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Gilda’s Club Grand Rapids spends a day with Dr. Waddle By Marcia Locke

Presentations, tours, materials and educational events are offered to raise awareness of cancer, risk reduction and research.

It’s hard to explain cancer to children. Many of us barely understand it ourselves. When a family member, friend or classmate gets sick, children can tell something is wrong, but nobody will — or can — tell them what’s going on.

discusses cancer treatments, explains that cancer is not contagious, and ends the lesson with good health habits to follow. Along the way are activities to engage children as they learn this challenging subject matter.

Dr. Waddle can help.

Recently, children at Gilda’s Club Grand Rapids got to meet Dr. Waddle. Gilda’s Club, named for comedian Gilda Radner, who died from ovarian cancer at age 42 in 1989, is a free program and is a community for children and adults who have been affected by cancer or experienced the death of a loved one from any cause.

Dr. Waddle is a duck who happens to be a scientist. He is the main character of the activity book, “A Day With Dr. Waddle,” written by the staff of the Johnson Cancer Research Center at Kansas State University to help adults explain cancer to children. Since its publication in 1988, it has helped many families, teachers, hospitals and more. Aided by child psychologists and teachers, the staff created “A Day With Dr. Waddle” in response to a second-grade teacher who was frustrated because she couldn’t find materials to help explain cancer to her students, two of whom were facing cancer in their families and seemed distraught. The book is geared toward 7-yearolds, but it is informative for people of all ages. Readers spend a day with Dr. Waddle, touring his laboratory and learning about science, microscopes and cells. Dr. Waddle explains that normal cells are well-behaved like a class of respectful students, and that cancerous cells misbehave and act weird. He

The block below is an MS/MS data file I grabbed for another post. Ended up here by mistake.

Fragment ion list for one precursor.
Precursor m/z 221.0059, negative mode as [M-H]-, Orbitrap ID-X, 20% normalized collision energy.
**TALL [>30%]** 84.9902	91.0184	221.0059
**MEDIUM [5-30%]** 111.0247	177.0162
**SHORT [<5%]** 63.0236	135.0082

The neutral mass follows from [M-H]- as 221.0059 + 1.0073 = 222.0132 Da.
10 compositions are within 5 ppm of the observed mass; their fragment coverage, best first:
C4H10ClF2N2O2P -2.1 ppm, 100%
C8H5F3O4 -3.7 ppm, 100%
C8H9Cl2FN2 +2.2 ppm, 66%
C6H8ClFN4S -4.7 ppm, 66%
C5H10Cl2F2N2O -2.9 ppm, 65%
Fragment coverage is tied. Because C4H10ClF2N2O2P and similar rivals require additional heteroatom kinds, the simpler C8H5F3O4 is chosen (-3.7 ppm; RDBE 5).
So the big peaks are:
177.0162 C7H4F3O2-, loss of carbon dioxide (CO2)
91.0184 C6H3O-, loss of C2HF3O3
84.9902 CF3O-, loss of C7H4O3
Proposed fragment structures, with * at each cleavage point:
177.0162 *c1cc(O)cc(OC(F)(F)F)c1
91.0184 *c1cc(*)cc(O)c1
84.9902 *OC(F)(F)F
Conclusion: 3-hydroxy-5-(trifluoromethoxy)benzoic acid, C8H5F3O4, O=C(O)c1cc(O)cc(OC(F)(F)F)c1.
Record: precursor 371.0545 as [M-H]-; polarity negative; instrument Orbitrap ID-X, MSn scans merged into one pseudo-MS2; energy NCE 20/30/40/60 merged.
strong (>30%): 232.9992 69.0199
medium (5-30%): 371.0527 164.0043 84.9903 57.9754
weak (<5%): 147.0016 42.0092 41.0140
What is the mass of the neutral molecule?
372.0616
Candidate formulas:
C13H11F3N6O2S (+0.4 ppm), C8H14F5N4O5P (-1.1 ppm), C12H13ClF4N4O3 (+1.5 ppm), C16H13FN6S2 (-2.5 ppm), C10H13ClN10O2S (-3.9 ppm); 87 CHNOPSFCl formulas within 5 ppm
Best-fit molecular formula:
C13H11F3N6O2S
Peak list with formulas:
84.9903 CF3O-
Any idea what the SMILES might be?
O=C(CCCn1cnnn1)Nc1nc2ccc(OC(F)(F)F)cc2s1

“People gather here to learn and share their experiences … and a few laughs along the way,” said Jacqueline Scherer, a licensed clinical social worker with Gilda’s Club. Scherer coordinates a special program for kids called Kids Talk Group. All groups are led by licensed clinical professionals and use curriculum-based activities, discussion and playtime to support children who are on a cancer journey. The Kids Talk Group recently used “A Day With Dr. Waddle” to explore learning through reading, creating, and the emotional benefits of coloring, Scherer said. Afterward, they created their own coloring books about cancer, incorporating their own journey and experiences.

When asked how her coloring book will help other kids, 9-year-old Libby said, “It will help them learn things about cancer so they know more about a cancer journey, so they won’t be more scared.” Ten-year-old twins Frank and Theo said, “If they are struggling or get too overwhelmed, this coloring book will help them relax and think of new ideas.” Seven-year-old Lauren said that “A Day With Dr. Waddle” “will help children relax if a family member or they have cancer.” Six-year-old Ethan said, “Dr. Waddle looks cool.” And 10-year-old Becca said, “Reading Dr. Waddle relaxes me. I’m excited to color it.” The cancer research center does not profit off “A Day With Dr. Waddle.” It charges only enough to cover expenses — $3 per book, which includes free shipping in most cases. The books can be ordered directly from the center by submitting the order form on its website,

Conquest 2016  

annual magazine showcasing cancer research of Kansas State University faculty and students

Conquest 2016  

annual magazine showcasing cancer research of Kansas State University faculty and students